Ninth Circuit Issues Surprising Ruling on Class Action Waivers
Today the Ninth Circuit Court of Appeals issued its ruling in Morris v. Ernst & Young, dealing a surprising blow to the enforceability of class and collective action waivers in employment arbitration agreements. More specifically, the Ninth Circuit agreed with the view of the National Labor Relations Board (beginning with the NLRB's D.R. Horton decision) that it is a violation of the National Labor Relations Act (NLRA) for an employer to condition employment on an employee signing an arbitration agreement that waives the employee's ability to pursue claims on a class or collective basis and instead requires that all claims be resolved on an individual basis in arbitration.
Of course, the NLRB's D.R. Horton opinion has been widely rejected by several courts, including the Second, Fifth and Eighth Circuit Courts of Appeal. Prior to today, the Seventh Circuit was the only Court of Appeal to agree (recently) with the NLRB's position. California state courts similarly have rejected the NLRB's position and have enforced class action waivers in employment arbitration agreements. Thus, the majority view is that class action waivers do not violate the NLRA. The minority view is that these waivers violate the NLRA by interfering with employees' right to engage in concerted activity for mutual aid and protection.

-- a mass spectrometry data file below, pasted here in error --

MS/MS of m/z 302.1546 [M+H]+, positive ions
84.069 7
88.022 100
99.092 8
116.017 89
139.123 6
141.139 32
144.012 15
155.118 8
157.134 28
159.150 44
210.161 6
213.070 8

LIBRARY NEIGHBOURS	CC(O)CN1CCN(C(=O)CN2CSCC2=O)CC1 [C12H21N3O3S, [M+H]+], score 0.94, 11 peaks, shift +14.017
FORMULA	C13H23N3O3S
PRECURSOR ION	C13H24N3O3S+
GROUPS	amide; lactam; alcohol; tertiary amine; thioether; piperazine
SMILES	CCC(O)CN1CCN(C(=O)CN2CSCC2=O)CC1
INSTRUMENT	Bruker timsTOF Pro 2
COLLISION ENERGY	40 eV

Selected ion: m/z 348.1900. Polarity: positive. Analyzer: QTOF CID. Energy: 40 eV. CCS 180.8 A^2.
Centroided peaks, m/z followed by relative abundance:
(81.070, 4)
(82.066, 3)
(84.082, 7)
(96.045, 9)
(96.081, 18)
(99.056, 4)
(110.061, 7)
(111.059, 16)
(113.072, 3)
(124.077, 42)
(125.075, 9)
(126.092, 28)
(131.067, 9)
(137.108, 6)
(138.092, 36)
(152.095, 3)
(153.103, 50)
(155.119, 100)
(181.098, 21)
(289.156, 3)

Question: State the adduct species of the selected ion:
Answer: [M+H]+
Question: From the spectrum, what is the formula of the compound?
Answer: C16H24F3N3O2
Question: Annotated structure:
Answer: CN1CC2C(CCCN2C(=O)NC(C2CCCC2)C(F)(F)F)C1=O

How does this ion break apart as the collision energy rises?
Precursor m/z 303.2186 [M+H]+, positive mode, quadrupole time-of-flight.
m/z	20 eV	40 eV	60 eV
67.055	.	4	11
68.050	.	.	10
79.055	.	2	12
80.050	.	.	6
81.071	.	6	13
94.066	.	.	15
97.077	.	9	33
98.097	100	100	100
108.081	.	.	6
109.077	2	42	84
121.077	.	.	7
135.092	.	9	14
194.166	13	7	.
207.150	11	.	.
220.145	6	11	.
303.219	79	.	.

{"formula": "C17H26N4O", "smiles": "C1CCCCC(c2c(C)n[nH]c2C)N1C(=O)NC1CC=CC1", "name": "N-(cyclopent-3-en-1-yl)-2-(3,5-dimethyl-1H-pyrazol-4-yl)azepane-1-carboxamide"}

Today's Ninth Circuit ruling creates new uncertainty for California employers seeking to enforce arbitration agreements with their employees. Enforceability of a class action waiver will now depend on whether the case is in California state court or in a California federal court. If in California state court, the court likely will enforce a class action waiver in an arbitration agreement. California federal courts, however, are bound to follow Ninth Circuit precedent and will not be able to enforce a class waiver in an arbitration agreement unless the facts can be meaningfully distinguished from those before the Ninth Circuit in the Ernst & Young case. In that regard, it is notable that the arbitration agreement at issue in the Ernst & Young case was mandated on employees as a condition of employment. There is some question whether the enforceability issue would be decided differently if the arbitration agreement at issue was presented to employees with a limited right to opt out of the agreement—thus making any agreement to arbitrate and any waiver of class claims voluntary on the part of the employee. The NLRB has not distinguished between mandatory arbitration agreements and agreements whereby employees are given the right to opt out, but there is some language in Ernst & Young suggesting that there may be a basis for such distinction. There are, of course, downsides to allowing employees the right to opt out and it remains to be seen whether an opt-out right will impact the enforecability analysis in any event.
The split of authority among the Circuit Courts is almost certain to invite review of this issue by the United States Supreme Court. Stay tuned for a petition for review. In the meantime, enforceability of class waiver provisions will largely depend on where a case is venued. Federal courts within the Ninth Circuit (which includes, among other locations, California, Oregon, Washington, Arizona, and Nevada) will not be a favorable venue for employers on this issue.